We decided to trace these 3 patients for probable malignancies, especially in the gastrointestinal tract. However, both the elder daughter and her father borne diffuse gastrointestinal hamartomatous polyps (from the esophagus throughout the rectum) but there was no evidence of malignancy in endoscopical and histopathological evaluations (Figure 2).

All patients underwent annual upper and lower gastrointestinal endoscopy, thyroid and abdominal ultrasonography (US) and abdominal computed tomography (CT). Breast US for female and testicular US for male patients were done too. Tumor markers, including CEA, a-FP, CA 19 - 9, CA 15 - 3, and CA 125 were detected. Besides, complete blood cell count (CBC) and ESR were performed every 6 months. There were no complications and evidence of malignancies during a period of 8 years. However, 9 years later, when the junior daughter was 15, she was readmitted for intussusception. One year later the elder daughter, who was 18 by then and had no symptom up to that time, was admitted for intussusception. Thereafter, the junior daughter was observed for the third time with intussusception. All those admissions were lead to emergency laparotomies, but the excised small bowel segments and coexistent hamartomatous polyps were negative for malignancies (Table 1).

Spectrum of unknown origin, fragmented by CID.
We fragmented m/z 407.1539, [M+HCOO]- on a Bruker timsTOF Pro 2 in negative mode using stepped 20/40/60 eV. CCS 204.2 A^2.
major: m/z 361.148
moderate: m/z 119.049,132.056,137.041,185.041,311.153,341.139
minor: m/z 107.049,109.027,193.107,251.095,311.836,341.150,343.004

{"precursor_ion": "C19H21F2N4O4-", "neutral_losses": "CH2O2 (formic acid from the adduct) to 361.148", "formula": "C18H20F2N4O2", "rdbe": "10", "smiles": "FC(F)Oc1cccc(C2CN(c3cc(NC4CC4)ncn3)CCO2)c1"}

Table 1. Some Characteristics and Symptoms of the Affected Patients a
VariablesFatherElder DaughterYounger Daughter
Clinical Manifestations
Mucocutaneous pigmentationPosPosPos
Gastrointestinal polyposisPosPosPos
Clinical Symptoms
Abdominal painNegNegPos (n = 3)
Acute rectal blood lossNegNegNeg
Chronic rectal blood lossNegNegNeg
IntussusceptionNegPos (n = 1)Pos (n = 3)
Abdominal surgeryNegPos (n = 1)Pos (n = 3)

a Abbreviations: Pos, positive; Neg, negative.

So far, the father and both daughters were visited in our hospital annually for probable complications and malignancies. Despite the existence of several polyps in gastrointestinal tract of these patients, the findings of US, CT studies, and laboratory tests for neoplasm of gallbladder, biliary tract, pancreas, breast and male sex cords were negative during these 14 years.

3. Discussion